The Battle of Lincoln in 1217 has been described as the most important conflict on English soil after 1066’s Battle of Hastings.
Invading French forces were repelled and the boy king Henry III held on to his throne.
To mark the 800th anniversary last weekend, the city hosted battle re-enactments on the site of the fighting, around Lincoln Castle and Lincoln Cathedral.
And a trail of 36 knight sculptures was unveiled across the city, to celebrate the victory of the royal forces over the rebels and French.
The drama will be re-enacted again over the May bank holiday weekend – which also sees the arrival of the Domesday Book, which will be displayed alongside Magna Carta in the castle as part of the city’s Battles and Dynasties exhibition (May 27-September 3).
Lincoln offers more than 2,000 years of fascinating heritage, with Roman remains, Norman architecture and quaint cobbled streets proving a draw for history buffs.
But it is a city that is looking to the future too, investing millions in its visitor attractions and transport network.
Its castle has undergone a £22 million transformation and the cathedral has just begun a £16 million restoration project.
The New Theatre Royal is under new management, with a revitalised line-up of acts, and the historic Lawn complex in the city is being turned into a £2 million head office, cafe and roastery for local coffee brand Stokes.
The developments mean that Visit Lincoln has plenty to tempt visitors, and it is working with local hoteliers and attractions to tell the city’s stories to the trade and consumers.
I had just 48 hours to make the most of Lincoln’s 2,000 years of history – but fortunately for sightseers, key heritage and cultural sites are clustered around the castle and cathedral at the top of the appropriately named Steep Hill.
First stop was the New Theatre Royal, which hosts a wide range of plays, tribute acts, comedy shows and an annual pantomime.
Emma Olivier-Townrow, business development manager, says the city hosts varied festivals and events – ranging from the world’s largest steampunk festival to elite cycle races – so the theatre tries to cater for many different tastes.
To attract more group visitors, it hopes to offer packages incorporating a show, dinner and hotel accommodation, and further ahead, there are plans to celebrate the theatre’s 125th anniversary next year.
On the weekend I visited, there was a buzz about the newly unveiled statues of knights, as well as hordes of medieval re-enactors, parading from the cathedral to the castle to commemorate the events of 1217.
In between the Norman castle and gothic cathedral was a fine food market, with stalls offering local produce as well as more exotic fare such as ostrich meat.
The medieval square is also the scenic backdrop for the popular Christmas market (December 7-11) and the Visitor Information Centre, housed in a half-timbered building dating back to the 16th century.
Joint tickets are available for the castle and cathedral, saving 20% on admission prices.
I began at the cathedral, where a guided tour is part of the admission, but you can pay extra for trips up to the tower and roof.
Among the magnificent columns, arches and stained glass windows, there is also a small sculpture of an infamous imp (the nickname for the local football team is the Imps) and outside is a statue of the poet Tennyson.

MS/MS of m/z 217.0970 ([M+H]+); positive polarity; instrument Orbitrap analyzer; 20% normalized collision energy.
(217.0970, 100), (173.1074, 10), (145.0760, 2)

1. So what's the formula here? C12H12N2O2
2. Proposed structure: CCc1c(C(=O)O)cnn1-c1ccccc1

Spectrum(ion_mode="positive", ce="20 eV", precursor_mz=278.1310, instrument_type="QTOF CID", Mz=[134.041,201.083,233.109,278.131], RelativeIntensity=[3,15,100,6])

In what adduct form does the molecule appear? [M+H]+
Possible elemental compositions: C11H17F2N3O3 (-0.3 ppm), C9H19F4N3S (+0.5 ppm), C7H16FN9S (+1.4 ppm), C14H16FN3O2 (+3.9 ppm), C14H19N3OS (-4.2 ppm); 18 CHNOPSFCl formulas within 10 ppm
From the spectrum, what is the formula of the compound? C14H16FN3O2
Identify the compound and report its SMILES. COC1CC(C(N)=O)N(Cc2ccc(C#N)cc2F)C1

The afternoon was spent watching the Middle Ages come to life in the castle grounds – including the feisty Nicola de la Haye who led the defence of the besieged castle, and was described as the woman who saved England.
In between the re-enactments, there was a chance to walk around the ramparts with views over Lincolnshire, and to uncover the history of the Victorian jail.
Housed in a new vault at the castle is the cathedral’s 1215 Magna Carta and 1217 Charter of the Forest.
They will be joined by the Domesday Book, which making a rare appearance outside London.
A sightseeing bus tour on day two was a chance to delve further into Lincoln’s past, including Roman ruins, and the redeveloped area around Brayford Pool, with its restaurants, hotels and boat trips.
Our guide also pointed out the 30-metre tall memorial spire at International Bomber Command Centre, which will be part of a visitor centre opening later this year.
Also new this year is the inaugural Scampton Air Show (September 9-10), one of several aviation events and attractions in Lincolnshire, known as Bomber County.
Back in the city centre, there were more opportunities to browse the vintage shops and quirky cafes along Steep Hill – which won the title of Britain’s Best Street in 2012.
I discovered more about Lincoln’s prehistoric past at The Collection, which houses an archaeology gallery, as well as art at the Usher Gallery.
The Collection is home to one of the city’s two Stokes cafes – the other can be found at the Tudor High Bridge Cafe, which is the only medieval bridge in England with houses still upon it.
Lincolnites are rightly proud of their heritage, and the city’s tourism trade and attractions are working together on developments to make sure many more visitors hear its stories in the future.
A weekend doesn’t seem long enough to discover everything so I shall have to return to find out more.
Where to stay: The Lincoln Hotel
You could not ask for a better location or more impressive views of the cathedral.
The restored 1960s building makes the most of its Sixties heritage with the interior decor and quirky touches such as bowler hat lamp shades.
The Green Room restaurant offers a menu with local produce, while the wooden-beamed cellar bar, Bar ‘67, continues the Sixties theme.
It has a baron sculpture in reception – a legacy of the Barons’ Trail in 2015 – and, of course, he’s decked out in Sixties style.